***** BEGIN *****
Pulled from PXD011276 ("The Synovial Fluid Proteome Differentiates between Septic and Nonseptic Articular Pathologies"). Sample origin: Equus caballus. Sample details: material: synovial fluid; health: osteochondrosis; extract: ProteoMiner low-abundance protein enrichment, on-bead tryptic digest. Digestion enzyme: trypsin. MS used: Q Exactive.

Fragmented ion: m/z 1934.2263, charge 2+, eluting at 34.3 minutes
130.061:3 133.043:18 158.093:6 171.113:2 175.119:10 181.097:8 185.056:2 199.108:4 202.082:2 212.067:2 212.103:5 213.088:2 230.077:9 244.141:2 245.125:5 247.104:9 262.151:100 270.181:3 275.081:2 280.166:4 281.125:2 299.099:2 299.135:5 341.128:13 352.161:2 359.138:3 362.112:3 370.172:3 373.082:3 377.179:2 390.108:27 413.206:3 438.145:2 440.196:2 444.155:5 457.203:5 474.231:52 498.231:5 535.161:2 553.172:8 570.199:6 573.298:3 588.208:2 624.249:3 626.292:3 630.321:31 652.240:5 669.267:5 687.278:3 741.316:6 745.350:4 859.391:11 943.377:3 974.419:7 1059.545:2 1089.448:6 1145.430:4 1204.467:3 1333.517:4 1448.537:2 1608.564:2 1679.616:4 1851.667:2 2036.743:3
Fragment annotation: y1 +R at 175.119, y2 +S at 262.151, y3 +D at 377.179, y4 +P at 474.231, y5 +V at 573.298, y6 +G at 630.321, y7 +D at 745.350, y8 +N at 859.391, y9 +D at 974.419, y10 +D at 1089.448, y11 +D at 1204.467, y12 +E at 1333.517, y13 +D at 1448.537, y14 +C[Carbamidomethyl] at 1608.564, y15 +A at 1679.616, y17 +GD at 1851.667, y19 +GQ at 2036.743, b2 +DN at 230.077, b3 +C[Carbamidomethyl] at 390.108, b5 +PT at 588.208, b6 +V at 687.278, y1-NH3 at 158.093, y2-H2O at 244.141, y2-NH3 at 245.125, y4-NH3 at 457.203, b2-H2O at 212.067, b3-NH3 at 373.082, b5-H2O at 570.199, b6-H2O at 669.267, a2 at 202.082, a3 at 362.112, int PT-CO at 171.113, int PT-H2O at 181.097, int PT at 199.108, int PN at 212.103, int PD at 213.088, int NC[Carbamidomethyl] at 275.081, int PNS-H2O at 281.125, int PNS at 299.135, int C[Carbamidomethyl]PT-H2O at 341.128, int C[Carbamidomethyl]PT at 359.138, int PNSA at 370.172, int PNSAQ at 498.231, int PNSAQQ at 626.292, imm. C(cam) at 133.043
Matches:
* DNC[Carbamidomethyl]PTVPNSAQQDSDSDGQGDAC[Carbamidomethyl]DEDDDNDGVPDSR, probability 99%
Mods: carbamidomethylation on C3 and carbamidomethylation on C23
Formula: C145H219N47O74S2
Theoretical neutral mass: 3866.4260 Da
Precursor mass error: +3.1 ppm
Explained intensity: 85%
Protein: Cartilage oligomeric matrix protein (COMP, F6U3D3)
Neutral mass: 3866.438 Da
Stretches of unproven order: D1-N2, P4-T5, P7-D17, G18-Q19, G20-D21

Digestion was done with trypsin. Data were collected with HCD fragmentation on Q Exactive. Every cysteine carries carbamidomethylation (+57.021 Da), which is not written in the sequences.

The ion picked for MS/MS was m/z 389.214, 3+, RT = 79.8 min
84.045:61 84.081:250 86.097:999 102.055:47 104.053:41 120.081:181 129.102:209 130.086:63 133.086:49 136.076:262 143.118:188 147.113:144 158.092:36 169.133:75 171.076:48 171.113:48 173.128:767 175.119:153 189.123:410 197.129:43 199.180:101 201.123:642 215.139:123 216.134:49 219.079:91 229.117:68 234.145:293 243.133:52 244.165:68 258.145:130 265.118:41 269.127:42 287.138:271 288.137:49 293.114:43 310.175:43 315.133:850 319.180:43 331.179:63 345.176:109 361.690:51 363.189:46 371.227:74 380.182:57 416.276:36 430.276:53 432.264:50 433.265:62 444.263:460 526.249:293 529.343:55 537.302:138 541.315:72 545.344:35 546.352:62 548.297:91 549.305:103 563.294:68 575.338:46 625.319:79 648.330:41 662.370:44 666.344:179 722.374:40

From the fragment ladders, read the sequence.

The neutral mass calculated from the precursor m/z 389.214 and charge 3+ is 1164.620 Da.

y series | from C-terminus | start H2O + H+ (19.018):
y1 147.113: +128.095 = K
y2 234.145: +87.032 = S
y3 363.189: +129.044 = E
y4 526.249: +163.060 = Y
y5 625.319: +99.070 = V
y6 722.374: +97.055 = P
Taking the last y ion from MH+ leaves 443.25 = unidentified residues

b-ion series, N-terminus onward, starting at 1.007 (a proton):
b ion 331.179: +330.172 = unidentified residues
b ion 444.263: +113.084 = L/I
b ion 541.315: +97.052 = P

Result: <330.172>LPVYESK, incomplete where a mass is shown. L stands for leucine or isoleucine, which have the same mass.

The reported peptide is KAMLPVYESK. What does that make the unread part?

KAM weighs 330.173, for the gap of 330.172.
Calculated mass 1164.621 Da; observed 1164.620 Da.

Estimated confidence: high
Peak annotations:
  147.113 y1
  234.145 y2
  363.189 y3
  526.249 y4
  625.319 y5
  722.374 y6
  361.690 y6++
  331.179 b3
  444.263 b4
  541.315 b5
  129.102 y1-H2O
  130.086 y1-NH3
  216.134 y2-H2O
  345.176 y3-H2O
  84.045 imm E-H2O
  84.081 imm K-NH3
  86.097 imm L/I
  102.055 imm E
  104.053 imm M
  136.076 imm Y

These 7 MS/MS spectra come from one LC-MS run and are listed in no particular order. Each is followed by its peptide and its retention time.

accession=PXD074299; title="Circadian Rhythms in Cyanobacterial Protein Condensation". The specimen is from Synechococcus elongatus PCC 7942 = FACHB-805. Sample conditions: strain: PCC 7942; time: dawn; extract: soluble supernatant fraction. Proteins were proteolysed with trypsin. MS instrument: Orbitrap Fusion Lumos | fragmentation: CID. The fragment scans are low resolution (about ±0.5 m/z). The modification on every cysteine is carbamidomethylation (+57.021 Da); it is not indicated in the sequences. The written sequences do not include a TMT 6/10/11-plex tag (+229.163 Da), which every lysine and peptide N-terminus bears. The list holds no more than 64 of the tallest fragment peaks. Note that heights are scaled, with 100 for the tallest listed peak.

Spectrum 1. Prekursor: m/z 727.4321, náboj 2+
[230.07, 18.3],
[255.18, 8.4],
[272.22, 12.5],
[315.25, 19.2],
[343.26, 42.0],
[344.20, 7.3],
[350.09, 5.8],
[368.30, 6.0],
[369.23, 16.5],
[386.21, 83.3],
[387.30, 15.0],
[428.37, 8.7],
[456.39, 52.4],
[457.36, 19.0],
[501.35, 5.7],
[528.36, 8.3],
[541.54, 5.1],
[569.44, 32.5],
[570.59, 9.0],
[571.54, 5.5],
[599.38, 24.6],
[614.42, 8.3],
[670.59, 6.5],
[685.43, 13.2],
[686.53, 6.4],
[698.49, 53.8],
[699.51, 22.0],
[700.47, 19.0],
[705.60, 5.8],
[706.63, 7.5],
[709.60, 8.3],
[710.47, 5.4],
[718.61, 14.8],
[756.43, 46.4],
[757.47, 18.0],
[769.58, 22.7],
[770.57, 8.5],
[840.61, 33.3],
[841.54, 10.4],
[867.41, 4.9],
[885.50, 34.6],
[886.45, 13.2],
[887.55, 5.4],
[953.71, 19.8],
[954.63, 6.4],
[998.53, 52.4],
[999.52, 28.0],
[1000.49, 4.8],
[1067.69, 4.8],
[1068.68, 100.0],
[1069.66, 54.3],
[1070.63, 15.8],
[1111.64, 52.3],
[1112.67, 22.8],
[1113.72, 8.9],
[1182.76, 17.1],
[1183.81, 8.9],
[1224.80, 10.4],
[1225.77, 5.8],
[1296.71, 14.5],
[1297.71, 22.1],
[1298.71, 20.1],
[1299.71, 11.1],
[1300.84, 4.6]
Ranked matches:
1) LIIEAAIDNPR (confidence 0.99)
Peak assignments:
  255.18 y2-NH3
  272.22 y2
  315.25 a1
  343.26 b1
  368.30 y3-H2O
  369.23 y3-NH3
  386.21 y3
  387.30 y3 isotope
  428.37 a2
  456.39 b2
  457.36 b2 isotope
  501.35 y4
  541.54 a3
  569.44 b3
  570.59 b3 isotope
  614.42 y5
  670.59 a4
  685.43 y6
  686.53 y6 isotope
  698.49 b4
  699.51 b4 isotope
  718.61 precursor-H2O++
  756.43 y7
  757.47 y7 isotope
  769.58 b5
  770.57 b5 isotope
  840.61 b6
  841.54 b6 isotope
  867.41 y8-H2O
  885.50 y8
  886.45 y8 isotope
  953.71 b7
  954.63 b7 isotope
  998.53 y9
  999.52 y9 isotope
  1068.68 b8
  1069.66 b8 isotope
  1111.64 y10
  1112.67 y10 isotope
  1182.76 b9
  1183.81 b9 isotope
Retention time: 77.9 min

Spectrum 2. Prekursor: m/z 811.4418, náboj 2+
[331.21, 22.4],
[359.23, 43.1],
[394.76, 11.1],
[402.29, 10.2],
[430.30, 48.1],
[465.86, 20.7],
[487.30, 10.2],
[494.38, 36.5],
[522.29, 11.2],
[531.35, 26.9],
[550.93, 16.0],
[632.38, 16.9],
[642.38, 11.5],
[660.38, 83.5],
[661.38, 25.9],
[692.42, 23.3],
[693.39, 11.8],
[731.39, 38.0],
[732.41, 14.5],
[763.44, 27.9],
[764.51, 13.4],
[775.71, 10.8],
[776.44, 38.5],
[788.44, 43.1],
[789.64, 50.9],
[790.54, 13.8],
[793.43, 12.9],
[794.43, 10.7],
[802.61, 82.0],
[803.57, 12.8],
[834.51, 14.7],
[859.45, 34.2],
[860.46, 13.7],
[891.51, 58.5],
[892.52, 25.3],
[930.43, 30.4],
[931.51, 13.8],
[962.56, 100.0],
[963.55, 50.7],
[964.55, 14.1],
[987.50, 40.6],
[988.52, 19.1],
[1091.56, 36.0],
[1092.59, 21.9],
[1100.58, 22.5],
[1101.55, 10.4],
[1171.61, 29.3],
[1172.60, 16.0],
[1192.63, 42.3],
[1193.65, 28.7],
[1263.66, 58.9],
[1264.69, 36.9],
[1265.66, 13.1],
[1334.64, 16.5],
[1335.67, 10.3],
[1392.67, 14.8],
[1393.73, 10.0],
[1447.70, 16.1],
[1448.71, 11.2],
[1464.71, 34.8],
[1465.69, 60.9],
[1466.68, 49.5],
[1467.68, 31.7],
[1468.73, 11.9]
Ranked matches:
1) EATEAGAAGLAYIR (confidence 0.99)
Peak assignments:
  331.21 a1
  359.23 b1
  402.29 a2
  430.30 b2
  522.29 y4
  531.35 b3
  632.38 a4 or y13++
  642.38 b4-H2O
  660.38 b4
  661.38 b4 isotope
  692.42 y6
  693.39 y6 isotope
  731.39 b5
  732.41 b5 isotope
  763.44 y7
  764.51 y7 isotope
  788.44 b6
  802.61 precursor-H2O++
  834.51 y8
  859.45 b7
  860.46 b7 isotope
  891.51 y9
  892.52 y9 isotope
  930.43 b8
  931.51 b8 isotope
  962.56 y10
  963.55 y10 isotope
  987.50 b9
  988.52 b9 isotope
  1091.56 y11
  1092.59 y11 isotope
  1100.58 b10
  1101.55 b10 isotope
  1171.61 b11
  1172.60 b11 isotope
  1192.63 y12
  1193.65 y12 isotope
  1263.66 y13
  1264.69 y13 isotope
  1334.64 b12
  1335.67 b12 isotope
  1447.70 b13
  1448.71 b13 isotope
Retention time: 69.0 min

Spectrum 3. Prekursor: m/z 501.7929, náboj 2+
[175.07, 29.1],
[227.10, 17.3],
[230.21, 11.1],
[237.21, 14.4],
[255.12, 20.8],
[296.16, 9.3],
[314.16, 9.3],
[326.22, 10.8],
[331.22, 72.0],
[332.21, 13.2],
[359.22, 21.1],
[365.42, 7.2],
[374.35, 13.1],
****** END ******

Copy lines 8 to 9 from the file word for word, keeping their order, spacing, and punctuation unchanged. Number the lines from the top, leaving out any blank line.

Formula: C145H219N47O74S2
Theoretical neutral mass: 3866.4260 Da